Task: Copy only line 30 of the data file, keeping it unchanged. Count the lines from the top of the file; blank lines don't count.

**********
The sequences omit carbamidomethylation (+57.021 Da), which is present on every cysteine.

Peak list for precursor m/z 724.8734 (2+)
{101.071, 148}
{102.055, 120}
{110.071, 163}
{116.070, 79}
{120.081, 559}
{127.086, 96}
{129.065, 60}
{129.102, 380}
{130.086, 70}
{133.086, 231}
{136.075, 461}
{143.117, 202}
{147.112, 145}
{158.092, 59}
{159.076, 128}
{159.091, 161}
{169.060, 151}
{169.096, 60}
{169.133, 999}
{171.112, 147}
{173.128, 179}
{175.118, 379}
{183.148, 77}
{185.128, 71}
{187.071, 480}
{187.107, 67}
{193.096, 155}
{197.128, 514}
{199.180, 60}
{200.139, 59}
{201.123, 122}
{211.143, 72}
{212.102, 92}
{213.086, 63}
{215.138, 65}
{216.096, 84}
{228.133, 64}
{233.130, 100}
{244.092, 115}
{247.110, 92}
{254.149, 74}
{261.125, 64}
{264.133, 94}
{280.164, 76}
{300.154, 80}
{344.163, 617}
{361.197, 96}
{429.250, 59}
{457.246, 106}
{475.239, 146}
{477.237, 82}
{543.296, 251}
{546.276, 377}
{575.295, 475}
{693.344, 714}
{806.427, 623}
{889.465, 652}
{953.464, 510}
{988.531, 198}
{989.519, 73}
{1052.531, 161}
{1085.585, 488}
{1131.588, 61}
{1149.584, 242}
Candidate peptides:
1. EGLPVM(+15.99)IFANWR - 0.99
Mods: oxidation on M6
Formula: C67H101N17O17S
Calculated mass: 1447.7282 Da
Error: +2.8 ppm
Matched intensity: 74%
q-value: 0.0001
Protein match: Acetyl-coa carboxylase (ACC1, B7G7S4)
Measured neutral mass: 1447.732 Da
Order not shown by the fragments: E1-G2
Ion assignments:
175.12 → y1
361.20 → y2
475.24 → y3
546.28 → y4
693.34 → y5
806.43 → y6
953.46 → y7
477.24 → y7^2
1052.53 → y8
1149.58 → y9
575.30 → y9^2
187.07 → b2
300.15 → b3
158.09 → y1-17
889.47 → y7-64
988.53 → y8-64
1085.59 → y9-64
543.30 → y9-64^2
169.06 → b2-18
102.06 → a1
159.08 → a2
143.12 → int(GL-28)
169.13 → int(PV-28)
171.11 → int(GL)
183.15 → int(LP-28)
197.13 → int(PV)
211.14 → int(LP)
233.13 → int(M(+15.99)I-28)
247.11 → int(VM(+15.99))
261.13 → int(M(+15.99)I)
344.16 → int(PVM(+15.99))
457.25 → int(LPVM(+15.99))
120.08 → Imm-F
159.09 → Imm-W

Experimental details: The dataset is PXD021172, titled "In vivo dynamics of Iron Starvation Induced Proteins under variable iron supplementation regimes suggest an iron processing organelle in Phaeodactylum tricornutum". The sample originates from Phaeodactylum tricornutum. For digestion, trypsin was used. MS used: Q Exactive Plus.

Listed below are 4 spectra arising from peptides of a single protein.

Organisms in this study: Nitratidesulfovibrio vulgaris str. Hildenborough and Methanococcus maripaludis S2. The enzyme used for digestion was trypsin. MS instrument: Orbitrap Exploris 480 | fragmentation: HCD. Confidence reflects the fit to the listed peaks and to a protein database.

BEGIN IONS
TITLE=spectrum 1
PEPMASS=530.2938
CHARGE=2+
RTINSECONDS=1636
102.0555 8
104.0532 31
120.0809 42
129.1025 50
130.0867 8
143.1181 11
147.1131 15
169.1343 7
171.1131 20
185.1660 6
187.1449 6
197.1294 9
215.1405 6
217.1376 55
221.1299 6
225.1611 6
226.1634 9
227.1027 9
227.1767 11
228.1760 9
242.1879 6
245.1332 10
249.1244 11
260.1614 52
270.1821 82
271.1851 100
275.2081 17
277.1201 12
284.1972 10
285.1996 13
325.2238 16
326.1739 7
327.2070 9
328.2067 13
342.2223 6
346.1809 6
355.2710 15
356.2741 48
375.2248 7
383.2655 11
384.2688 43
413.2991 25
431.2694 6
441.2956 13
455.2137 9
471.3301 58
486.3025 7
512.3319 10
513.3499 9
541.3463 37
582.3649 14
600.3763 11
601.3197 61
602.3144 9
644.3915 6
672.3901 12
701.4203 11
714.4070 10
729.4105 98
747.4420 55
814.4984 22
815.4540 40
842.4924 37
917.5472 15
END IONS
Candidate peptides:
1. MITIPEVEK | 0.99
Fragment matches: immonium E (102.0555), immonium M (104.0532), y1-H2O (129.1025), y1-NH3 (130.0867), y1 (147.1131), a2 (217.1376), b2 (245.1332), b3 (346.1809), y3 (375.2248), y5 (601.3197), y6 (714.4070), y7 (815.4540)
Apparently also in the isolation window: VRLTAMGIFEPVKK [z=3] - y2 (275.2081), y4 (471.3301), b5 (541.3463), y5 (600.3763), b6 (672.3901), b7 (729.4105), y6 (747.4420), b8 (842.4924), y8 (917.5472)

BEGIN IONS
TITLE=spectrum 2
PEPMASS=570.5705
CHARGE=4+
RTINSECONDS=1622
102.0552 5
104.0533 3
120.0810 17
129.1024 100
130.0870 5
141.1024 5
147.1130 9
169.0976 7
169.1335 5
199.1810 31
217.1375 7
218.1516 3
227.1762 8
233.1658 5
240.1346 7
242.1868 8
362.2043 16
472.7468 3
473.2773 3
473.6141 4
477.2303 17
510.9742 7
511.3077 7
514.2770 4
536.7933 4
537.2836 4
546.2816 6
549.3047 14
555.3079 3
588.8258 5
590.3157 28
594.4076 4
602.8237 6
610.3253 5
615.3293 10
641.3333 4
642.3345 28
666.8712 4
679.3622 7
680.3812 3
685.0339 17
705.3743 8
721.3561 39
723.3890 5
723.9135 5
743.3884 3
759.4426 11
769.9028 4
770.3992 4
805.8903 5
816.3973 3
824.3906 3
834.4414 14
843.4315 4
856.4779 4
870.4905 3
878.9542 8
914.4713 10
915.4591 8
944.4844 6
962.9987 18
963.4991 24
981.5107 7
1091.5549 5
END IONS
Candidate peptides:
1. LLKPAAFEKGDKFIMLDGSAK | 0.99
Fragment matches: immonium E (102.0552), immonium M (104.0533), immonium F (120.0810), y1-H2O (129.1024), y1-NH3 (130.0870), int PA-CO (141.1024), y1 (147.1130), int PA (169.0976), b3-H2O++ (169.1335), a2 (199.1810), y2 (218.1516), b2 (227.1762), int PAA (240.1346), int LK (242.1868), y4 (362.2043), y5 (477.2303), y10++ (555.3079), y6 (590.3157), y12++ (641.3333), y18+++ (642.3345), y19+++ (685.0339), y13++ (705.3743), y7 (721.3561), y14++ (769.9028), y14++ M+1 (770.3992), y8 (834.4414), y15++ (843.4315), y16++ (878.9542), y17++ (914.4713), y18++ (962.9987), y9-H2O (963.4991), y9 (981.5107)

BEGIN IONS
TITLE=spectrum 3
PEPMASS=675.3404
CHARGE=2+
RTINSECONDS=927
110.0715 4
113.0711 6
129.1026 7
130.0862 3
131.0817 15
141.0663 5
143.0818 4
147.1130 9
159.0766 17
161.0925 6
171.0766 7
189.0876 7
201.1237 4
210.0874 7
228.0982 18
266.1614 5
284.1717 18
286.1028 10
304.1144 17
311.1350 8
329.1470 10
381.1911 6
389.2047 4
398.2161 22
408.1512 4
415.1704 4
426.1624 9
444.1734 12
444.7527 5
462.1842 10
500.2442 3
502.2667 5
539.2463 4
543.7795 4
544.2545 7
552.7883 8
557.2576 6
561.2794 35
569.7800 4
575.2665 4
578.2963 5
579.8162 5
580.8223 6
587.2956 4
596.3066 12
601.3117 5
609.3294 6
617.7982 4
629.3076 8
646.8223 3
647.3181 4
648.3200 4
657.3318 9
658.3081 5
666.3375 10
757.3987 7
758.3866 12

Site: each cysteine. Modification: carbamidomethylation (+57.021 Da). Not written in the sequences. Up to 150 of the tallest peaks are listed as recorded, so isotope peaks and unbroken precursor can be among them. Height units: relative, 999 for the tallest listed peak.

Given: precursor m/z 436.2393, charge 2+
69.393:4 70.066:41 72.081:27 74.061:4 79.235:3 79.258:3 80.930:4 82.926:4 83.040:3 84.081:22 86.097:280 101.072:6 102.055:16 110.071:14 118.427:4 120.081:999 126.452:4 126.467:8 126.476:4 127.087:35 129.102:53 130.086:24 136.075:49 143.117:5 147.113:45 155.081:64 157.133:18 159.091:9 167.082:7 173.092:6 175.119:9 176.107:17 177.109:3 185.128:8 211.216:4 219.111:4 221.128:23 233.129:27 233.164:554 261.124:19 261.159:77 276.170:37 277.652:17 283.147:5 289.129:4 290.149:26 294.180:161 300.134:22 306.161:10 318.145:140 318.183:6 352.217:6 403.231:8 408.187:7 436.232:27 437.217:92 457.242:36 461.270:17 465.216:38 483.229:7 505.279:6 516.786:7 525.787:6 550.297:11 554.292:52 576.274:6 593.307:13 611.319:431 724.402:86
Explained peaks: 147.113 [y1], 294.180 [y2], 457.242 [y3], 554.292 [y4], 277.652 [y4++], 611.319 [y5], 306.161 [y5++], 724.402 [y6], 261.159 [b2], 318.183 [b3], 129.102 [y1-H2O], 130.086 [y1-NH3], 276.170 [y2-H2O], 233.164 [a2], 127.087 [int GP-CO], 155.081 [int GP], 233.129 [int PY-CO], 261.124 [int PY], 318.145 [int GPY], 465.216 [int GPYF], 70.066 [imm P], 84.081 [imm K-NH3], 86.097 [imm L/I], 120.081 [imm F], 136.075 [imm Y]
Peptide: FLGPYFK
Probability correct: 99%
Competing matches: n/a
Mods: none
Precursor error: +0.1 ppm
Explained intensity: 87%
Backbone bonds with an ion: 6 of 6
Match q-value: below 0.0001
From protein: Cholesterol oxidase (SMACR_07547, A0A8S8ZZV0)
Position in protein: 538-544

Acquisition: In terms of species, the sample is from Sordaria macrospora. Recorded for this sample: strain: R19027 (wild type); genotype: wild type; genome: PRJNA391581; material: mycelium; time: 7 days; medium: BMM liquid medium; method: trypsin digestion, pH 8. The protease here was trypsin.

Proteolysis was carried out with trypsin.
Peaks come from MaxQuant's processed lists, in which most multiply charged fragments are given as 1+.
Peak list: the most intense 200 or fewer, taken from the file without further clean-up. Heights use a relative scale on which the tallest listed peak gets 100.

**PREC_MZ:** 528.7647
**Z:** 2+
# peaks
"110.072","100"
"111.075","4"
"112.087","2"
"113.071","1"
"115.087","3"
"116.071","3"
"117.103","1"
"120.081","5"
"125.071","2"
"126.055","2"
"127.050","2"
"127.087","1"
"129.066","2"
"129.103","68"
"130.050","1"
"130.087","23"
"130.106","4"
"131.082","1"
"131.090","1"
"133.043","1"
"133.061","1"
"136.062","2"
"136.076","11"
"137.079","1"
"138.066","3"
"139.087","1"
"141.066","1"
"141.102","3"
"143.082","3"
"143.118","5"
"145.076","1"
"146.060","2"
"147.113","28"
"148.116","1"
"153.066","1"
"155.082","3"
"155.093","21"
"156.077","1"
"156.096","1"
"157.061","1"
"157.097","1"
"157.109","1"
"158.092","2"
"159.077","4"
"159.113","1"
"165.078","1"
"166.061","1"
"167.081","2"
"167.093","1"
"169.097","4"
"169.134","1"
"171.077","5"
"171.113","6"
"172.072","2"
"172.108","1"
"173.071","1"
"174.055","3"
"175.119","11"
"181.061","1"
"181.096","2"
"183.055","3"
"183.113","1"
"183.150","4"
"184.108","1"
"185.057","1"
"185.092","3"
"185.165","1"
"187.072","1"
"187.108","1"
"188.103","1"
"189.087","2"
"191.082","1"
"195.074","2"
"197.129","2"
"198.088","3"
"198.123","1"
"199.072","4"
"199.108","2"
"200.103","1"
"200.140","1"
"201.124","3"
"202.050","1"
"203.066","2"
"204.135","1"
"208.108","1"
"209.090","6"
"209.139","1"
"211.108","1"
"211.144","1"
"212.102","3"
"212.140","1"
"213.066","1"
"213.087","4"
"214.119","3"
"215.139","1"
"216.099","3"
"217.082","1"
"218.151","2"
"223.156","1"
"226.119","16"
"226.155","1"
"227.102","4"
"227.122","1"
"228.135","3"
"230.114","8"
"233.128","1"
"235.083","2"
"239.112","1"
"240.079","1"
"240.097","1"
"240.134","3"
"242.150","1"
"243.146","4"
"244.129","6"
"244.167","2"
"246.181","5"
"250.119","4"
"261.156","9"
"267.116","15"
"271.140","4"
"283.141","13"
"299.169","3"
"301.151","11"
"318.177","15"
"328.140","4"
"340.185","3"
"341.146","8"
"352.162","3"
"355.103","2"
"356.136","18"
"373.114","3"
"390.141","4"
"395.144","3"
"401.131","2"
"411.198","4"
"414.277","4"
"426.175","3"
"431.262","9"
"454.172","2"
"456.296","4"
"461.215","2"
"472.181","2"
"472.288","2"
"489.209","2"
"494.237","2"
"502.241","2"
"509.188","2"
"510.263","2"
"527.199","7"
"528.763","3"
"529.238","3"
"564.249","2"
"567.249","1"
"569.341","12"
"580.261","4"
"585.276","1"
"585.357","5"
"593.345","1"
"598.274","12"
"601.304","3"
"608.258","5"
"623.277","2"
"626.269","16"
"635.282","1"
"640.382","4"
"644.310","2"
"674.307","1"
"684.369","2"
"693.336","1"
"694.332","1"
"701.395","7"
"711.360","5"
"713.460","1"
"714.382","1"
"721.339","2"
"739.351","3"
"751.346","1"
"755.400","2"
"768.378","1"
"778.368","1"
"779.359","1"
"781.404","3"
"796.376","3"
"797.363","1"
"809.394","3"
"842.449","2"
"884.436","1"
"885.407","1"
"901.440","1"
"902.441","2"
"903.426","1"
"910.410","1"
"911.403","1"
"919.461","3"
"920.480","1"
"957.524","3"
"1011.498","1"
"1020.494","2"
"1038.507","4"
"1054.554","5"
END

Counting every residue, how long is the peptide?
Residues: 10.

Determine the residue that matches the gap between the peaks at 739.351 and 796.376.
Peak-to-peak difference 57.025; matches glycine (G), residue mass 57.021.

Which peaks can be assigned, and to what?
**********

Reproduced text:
{197.128, 514}